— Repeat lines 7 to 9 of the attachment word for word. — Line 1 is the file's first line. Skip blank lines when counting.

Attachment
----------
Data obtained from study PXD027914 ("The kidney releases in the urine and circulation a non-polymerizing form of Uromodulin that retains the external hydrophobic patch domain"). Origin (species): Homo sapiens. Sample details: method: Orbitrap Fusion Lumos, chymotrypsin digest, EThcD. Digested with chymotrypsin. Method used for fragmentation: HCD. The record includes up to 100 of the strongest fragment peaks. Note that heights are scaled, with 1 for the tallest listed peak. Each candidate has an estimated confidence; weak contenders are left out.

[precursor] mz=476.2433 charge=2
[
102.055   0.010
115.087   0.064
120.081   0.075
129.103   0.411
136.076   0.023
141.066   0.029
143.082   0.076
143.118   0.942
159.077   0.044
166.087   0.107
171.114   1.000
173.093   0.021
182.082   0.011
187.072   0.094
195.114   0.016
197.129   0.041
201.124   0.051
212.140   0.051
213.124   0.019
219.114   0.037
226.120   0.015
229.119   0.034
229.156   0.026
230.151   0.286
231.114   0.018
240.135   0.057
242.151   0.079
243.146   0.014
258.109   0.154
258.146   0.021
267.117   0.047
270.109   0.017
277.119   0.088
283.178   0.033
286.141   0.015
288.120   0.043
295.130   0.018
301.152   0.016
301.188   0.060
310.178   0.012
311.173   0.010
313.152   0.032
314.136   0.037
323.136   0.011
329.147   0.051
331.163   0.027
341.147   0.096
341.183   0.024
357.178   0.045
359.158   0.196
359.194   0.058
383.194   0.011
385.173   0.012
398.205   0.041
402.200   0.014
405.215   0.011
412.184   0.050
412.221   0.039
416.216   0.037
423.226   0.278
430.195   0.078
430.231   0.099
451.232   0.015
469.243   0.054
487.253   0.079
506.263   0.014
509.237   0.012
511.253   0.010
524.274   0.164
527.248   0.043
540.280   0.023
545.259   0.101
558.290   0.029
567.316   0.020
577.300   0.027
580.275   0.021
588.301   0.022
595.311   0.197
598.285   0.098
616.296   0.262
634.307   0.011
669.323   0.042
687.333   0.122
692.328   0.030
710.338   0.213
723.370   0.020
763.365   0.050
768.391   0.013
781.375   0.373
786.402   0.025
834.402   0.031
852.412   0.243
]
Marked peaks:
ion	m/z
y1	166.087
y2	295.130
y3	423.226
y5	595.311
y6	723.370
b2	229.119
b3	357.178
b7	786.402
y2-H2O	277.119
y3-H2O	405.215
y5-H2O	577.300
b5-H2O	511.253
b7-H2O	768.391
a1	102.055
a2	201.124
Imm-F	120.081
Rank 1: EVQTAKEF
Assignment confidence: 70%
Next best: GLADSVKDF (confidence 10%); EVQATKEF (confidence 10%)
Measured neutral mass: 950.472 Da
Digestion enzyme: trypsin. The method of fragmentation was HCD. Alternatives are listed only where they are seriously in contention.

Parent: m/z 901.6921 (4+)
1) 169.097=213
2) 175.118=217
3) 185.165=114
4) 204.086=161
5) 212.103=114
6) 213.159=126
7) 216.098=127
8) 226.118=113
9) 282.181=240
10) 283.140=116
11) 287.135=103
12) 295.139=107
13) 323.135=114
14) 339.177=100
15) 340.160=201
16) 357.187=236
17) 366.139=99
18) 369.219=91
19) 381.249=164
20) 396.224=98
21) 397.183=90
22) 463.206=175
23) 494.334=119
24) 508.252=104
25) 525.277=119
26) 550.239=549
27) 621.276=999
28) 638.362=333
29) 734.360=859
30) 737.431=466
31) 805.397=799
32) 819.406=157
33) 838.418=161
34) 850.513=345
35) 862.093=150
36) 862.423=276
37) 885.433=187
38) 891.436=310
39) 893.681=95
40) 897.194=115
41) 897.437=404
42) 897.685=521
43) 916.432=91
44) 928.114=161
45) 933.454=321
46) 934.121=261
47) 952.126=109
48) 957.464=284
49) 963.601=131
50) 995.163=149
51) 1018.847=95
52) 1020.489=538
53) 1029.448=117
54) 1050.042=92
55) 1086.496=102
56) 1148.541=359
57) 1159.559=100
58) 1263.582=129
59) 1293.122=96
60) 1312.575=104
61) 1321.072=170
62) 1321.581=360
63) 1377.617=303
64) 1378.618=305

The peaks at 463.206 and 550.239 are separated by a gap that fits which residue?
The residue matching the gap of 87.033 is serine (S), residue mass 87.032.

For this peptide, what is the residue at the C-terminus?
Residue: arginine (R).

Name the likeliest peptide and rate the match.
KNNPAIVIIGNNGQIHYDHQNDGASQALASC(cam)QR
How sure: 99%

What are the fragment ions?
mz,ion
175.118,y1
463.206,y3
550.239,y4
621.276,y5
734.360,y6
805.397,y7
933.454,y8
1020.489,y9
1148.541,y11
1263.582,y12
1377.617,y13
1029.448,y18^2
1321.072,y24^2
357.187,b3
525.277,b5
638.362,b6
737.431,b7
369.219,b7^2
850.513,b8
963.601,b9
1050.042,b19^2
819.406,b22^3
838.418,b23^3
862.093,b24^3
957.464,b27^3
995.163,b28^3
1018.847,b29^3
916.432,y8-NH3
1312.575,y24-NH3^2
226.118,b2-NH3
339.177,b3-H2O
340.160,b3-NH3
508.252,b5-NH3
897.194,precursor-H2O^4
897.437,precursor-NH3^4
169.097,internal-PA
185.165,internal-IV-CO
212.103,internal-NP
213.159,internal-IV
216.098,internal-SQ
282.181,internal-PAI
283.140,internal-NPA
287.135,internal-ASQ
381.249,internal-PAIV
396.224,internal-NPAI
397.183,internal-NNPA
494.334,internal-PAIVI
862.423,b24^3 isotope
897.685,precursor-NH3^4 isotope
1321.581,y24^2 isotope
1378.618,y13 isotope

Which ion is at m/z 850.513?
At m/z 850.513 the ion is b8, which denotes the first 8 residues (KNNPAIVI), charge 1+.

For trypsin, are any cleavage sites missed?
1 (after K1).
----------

129.103   0.411
136.076   0.023
141.066   0.029